One of the recurring themes we heard a lot about at Dynatrace Perform this year was the fall of the “monolith.” That is, the idea that the old-school central data hub enterprises used to rely on has now exploded into a variety of different systems: the cloud, the Internet of Things, security, containerization and microservices, to name a few. That has also, understandably, rattled a lot of CIOs’ nerves.
But, as Mark Tomlinson, performance engineer at PayPal, and Mark Kaplan, director of IT at BARBRI, pointed out, it really shouldn’t. On the contrary, enterprises should be embracing the end of the monolith as a change for good. That was the subject of their chat with Steve Tack, our SVP of product management, at the Perform 2018 mainstage.
No more monoliths mean more autonomy for IT
“That [monolith] model is really dead today… You don’t want one guy to know everything. You want your entire team to know everything.” – Mark Kaplan, Director of IT, BARBRI
One of the biggest pieces of news Dynatrace launched from Perform 2018 was our new CIO survey, which found that, among 800 CIOs worldwide, three-quarters believe growing IT complexity is making it impossible to manage user performance effectively. Naturally, you might expect the end of the monolith would only drive that IT complexity and anxiety trend even more.
But, as Mark Tomlinson put it, it’s just the opposite. While the explosion of systems coming out of the monolith is creating a more fragmented, diverse and complex IT landscape, it’s also empowering IT with more autonomy than before. Because bringing down the monolith also means phasing out the “guru.” Just about every IT has one, that one person who knows it all, has seen it all, and has a solution in their back pocket for seemingly every problem. The idea of getting rid of these gurus can be scary, because suddenly IT doesn’t have that one reliable bedrock person anymore.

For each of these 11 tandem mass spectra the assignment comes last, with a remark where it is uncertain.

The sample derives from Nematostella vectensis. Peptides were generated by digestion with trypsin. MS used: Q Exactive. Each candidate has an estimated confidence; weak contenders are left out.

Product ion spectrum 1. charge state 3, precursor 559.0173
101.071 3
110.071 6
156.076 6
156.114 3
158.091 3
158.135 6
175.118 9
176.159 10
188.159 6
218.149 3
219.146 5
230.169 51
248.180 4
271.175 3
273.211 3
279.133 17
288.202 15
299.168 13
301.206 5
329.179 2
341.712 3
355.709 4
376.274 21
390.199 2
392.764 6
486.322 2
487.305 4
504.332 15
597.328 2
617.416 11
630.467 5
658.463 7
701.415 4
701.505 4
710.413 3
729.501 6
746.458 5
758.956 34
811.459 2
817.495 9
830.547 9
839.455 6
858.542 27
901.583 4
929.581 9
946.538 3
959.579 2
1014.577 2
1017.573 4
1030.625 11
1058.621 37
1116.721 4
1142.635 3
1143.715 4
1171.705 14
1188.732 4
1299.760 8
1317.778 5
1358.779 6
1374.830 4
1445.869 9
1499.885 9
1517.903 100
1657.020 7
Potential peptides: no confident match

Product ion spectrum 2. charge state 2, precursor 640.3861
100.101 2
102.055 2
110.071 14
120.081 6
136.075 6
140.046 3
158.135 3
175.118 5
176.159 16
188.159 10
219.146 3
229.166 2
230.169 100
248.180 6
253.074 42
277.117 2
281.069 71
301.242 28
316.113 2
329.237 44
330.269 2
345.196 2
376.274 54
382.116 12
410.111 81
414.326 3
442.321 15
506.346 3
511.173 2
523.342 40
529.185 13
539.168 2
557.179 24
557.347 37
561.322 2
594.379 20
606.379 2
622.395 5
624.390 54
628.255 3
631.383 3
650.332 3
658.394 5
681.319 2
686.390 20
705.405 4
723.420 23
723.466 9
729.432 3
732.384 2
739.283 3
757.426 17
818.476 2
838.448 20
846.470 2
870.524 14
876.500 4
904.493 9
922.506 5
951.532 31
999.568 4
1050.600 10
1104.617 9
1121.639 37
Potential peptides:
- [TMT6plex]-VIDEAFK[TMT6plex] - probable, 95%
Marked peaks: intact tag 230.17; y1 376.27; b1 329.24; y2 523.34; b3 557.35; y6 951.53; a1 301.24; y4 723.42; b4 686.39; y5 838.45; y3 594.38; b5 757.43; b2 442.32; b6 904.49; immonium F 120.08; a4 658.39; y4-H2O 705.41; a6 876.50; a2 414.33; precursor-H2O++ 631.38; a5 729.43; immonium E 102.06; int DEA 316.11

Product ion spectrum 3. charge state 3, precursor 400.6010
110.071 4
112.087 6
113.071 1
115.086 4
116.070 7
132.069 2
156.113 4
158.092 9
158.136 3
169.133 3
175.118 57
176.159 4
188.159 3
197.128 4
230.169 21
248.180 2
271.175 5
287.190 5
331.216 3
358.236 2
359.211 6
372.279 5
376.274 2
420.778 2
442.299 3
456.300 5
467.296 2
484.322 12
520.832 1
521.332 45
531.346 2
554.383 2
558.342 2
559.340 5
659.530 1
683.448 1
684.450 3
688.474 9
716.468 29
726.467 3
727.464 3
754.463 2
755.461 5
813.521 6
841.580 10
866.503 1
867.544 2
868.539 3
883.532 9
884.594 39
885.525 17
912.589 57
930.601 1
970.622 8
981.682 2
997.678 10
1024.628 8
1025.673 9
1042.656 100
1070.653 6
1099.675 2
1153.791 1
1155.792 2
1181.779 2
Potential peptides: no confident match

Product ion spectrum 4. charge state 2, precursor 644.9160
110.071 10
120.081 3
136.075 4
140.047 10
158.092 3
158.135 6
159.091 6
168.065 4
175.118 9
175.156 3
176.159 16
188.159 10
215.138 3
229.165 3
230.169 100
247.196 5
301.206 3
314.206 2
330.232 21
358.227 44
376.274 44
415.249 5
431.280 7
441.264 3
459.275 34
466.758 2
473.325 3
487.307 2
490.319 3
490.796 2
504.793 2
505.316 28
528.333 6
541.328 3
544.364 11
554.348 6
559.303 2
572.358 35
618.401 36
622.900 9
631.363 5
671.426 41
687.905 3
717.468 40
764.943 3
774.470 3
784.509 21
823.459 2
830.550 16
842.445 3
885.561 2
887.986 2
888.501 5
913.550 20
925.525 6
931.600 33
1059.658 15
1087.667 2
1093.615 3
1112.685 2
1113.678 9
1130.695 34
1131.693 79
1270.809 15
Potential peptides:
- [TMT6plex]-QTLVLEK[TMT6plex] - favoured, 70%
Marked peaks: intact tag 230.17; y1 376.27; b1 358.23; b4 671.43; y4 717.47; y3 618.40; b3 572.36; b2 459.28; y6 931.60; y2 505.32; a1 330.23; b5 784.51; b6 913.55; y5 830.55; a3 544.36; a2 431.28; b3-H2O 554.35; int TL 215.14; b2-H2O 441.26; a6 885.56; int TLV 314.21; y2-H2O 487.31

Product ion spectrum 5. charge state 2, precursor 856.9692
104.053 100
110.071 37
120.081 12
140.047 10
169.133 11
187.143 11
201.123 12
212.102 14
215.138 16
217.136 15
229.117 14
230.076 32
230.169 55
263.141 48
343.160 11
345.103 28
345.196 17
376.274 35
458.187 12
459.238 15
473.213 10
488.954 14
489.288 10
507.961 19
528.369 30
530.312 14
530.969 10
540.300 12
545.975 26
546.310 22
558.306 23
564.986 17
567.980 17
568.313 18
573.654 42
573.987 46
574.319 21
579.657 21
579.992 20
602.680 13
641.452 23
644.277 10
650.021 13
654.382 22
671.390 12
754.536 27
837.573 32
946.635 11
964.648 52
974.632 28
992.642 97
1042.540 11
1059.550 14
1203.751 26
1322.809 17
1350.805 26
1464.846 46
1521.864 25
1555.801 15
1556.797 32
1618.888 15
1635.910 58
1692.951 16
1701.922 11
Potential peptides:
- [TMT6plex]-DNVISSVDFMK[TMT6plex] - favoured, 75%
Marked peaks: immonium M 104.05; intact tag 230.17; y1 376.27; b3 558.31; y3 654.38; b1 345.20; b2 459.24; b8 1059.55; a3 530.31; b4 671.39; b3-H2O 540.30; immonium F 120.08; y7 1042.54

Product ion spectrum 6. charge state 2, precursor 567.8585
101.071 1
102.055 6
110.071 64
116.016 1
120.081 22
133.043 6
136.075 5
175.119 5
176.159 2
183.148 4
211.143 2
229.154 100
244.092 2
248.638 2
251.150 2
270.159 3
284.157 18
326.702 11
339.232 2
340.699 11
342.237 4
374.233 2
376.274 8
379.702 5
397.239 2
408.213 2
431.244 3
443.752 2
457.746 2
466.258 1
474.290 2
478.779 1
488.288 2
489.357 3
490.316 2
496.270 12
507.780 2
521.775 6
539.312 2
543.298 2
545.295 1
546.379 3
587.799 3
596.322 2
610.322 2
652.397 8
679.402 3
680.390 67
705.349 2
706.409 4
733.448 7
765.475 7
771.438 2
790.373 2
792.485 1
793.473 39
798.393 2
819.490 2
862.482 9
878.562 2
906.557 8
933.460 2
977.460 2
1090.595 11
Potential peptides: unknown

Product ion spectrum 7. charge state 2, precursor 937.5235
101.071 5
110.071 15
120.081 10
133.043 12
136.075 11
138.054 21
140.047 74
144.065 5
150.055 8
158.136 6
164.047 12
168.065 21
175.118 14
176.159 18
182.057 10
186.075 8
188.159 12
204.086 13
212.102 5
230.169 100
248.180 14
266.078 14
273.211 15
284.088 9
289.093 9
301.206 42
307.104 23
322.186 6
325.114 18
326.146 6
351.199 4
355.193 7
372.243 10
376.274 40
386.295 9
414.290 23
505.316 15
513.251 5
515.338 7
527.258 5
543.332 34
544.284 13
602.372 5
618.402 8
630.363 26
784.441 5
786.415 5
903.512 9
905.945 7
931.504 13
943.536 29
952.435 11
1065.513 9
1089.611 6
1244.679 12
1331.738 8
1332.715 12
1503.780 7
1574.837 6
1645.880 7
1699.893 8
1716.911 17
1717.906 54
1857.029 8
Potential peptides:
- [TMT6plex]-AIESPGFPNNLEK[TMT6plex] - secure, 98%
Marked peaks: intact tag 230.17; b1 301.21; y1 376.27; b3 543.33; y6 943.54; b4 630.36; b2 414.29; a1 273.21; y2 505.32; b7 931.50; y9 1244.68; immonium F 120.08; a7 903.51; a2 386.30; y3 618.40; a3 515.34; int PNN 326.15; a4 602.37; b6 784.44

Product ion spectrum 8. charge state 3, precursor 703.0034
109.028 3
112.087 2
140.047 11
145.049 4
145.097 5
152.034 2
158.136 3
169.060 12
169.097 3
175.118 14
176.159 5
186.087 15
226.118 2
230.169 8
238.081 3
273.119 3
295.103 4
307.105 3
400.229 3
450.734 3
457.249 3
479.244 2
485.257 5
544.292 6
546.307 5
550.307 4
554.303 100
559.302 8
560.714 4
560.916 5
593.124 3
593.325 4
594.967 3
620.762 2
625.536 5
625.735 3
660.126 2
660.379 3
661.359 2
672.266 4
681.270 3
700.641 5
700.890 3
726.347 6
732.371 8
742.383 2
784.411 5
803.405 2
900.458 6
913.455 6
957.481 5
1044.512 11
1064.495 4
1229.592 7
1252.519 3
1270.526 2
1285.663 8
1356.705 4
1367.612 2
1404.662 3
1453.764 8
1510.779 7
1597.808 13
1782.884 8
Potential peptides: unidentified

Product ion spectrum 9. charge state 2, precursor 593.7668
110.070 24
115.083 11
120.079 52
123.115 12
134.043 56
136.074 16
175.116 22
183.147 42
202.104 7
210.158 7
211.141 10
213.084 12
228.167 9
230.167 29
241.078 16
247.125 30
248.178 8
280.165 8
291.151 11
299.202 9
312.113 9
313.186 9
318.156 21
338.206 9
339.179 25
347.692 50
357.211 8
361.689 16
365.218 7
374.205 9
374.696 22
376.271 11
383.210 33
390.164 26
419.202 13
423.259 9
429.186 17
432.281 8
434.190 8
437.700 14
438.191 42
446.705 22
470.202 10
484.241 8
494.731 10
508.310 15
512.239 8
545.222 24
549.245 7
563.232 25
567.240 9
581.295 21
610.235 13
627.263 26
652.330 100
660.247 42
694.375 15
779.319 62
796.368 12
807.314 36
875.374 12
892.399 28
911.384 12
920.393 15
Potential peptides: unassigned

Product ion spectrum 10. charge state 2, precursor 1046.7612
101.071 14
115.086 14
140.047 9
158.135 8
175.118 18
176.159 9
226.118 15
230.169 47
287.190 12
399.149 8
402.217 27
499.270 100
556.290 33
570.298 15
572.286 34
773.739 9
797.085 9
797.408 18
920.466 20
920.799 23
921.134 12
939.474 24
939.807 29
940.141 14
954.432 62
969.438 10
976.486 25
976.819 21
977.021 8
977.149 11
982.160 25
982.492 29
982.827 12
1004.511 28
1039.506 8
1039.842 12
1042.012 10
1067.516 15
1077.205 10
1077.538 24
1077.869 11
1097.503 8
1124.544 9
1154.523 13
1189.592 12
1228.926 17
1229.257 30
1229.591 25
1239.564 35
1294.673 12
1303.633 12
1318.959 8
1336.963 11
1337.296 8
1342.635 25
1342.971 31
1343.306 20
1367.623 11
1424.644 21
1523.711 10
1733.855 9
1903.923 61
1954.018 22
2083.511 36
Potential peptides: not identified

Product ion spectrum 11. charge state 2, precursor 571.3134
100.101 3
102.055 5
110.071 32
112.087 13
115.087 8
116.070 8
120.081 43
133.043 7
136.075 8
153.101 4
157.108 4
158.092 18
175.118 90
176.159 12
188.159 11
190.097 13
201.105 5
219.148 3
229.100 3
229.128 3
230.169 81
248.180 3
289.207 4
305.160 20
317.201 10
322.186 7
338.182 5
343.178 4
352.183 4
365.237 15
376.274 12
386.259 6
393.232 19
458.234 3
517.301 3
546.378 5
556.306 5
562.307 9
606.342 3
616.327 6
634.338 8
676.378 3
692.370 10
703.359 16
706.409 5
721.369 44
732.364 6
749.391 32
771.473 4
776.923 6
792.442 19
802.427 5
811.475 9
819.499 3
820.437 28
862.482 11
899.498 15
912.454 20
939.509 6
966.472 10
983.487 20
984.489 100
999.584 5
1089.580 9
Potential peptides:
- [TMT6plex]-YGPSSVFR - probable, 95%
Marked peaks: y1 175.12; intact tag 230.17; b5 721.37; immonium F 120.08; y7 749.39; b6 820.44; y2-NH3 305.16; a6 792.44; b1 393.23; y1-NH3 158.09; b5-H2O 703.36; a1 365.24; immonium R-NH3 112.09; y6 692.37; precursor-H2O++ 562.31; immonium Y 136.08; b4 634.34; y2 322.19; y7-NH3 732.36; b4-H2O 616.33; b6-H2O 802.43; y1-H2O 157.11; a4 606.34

And, that’s a good thing. As Mark Kaplan noted, you don’t want just one person to know everything; you want everyone in IT to know everything. Mark Tomlinson added that, as the older team models of gurus and monoliths disappear, the guru’s value will also change. Instead of being the one person that everything runs through, the role of the guru will be to teach younger IT teams, helping them learn to innovate faster and steer away from rebuilding monoliths. This shift has given IT at companies like PayPal more leeway in showing what they can do when they can innovate away from the monolith model. From having the freedom to create new guidelines, new prescriptions for DevOps and new KPIs, IT teams can now find new opportunities to create business value.
The democratization of information
“Gurus are limited by old habits. If a new problem emerged, they would go into their bucket of old solutions to resolve it. But, trying each one of those and seeing them fail is very costly and time-consuming.” – Mark Tomlinson, Performance Engineer, PayPal
Mark Kaplan also talked about how IT complexity is actually helping to drive out monoliths. Because when we talk about “complexity,” what we really mean is the introduction of new systems and technologies – the very same things that are making legacy tech irrelevant. That new technology isn’t even necessarily complex on its own, it’s just something new the team has to learn and figure out.
He reminded us that this same trend is reflected in the makeup of the IT team. When the gurus leave, or see their roles diminished, the rest of the team steps up to fill in the gap. Many of these team members may have previously felt overshadowed by the guru; now, they want to learn more, work as a group and become the key players that they didn’t have the chance to be before. After all, these people have their own expectations of what they can do and want to deliver – with the guru out of the picture, the rest of IT can now finally live up to their own expectations and potential. Mark Tomlinson coined this the ‘democratization of information’: without a single guru dominating IT, other team members can now offer new perspectives and make connections that the guru previously hadn’t seen.
You can check out Mark and Mark’s full conversation on mainstage, along with many more videos and presentations from the show, by signing up for the Perform 2018 highlights.